Friday, June 24, 2011

Teaching a Pig How to Sing

A Music Department colleague of mine sometimes employs an adage about never trying to teach a pig how to sing: it wastes your time and it annoys the pig.

By my lights, that's not an entirely inappropriate metaphor for these last several years of America's military intervention in the so-called "graveyard of empires."  American troops have fought hard, endured much, but in the end, achieved not nearly enough, but through no real fault of their own.  American diplomats have labored mightily with Mr. Karzai and his minions - cajoling, imploring, threatening; yet in the end, it's Karzai and his corrupted system, not the Americans, who will endure (though in Karzai's case, probably not for long after US forces pull out.  Bottom line: the US couldn't "fix" Afghanistan.  And trying to get the pig to sing our song, as it were, only left the Taliban happy to hear Obama's announcement, and Karzai cheerful that the foreigners would be leaving.

As Michael Crowley (at Time's Swampland) notes, Republican worthies are now likely to jump all over Obama, condemn him as a "declinist."  Whereas, in fact, Obama is simply taking a pragmatic decision.  Yes, it may work to his political benefit long-term, given how the US public has turned so definitely against continuing the Afghan war; there's room to wax cynically about that.  But the fact of the matter is that Obama also had the courage to recognize - even if belatedly - that the US had run up against the limits of what it can do, specifically in Afghanistan, but more broadly as well.  This idea of America's limits, of course, runs very much against the grain of many of my generation, who were raised on post-WWII triumphalism and the belief that "Americans" can do anything they set their mind to.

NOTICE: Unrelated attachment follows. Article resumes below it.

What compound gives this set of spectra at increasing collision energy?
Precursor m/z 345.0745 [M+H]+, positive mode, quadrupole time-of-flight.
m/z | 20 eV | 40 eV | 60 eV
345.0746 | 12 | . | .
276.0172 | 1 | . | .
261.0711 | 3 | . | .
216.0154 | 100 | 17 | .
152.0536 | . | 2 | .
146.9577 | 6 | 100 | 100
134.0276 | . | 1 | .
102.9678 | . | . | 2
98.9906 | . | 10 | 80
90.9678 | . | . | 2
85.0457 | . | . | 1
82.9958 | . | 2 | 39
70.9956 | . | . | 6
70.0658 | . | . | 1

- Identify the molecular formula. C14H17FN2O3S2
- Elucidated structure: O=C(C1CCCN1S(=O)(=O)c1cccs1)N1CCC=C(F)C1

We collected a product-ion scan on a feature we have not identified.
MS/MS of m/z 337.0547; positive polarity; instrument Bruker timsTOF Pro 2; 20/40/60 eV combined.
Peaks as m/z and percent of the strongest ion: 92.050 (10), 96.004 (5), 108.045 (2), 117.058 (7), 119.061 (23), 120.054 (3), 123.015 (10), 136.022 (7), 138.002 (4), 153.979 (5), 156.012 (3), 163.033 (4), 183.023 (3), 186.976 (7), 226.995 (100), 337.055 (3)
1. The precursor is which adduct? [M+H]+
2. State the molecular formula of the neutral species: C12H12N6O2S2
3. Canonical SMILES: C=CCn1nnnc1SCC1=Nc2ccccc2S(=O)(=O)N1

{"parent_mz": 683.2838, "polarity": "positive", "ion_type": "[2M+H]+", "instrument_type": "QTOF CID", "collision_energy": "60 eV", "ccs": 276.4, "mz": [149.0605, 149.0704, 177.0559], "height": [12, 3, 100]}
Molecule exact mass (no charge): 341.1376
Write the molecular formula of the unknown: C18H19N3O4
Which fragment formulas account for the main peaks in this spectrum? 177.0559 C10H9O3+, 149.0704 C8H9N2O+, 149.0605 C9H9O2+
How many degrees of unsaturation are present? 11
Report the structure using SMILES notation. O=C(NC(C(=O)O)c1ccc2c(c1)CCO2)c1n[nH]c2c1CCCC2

Time to get real. (And, btw, for a superb reality check post-Obama announcement, see Tony Karon's superb analysis here.)  Our military is stretched too thin; our NATO allies are bailing out (as France announced earlier today; I don't think Sarko will take much heat from his countrymen for that); and the slowing-down US economy is headed for catastrophe unless Obama can get Congress to raise taxes and/or cut some spending.  (On that, see the WaPo on the new report from the CBO.)

I'll close with Crowley's own final thoughts:
Commentators will fixate on the military dimensions of Obama’s new policy. In truth the test for him now is the far more complicated political settlement of which he spoke. That is a huge diplomatic challenge, an elaborate dance between the Karzai government, the Taliban, and our frenemies in Islamabad. A real long term solution will likely involve Delhi as well, and even Tehran. In the coming days Obama’s conservative critics will talk at length about David Petraeus’s frustrations. But what matters more is this game of three-dimensional diplomatic chess. The Soviets, too, thought they could arrange a face-saving political solution, one that also involved Pakistan’s deep involvement. They were proven wrong when the country soon devolved to a horrendous civil war that wiped out their political allies. Obama’s challenge now is to avoid a repeat of that history. And to achieve diplomatically what seems futile militarily: an outcome that will prevent America’s adventure in Afghanistan from being recorded as another revelation of a great power’s decline.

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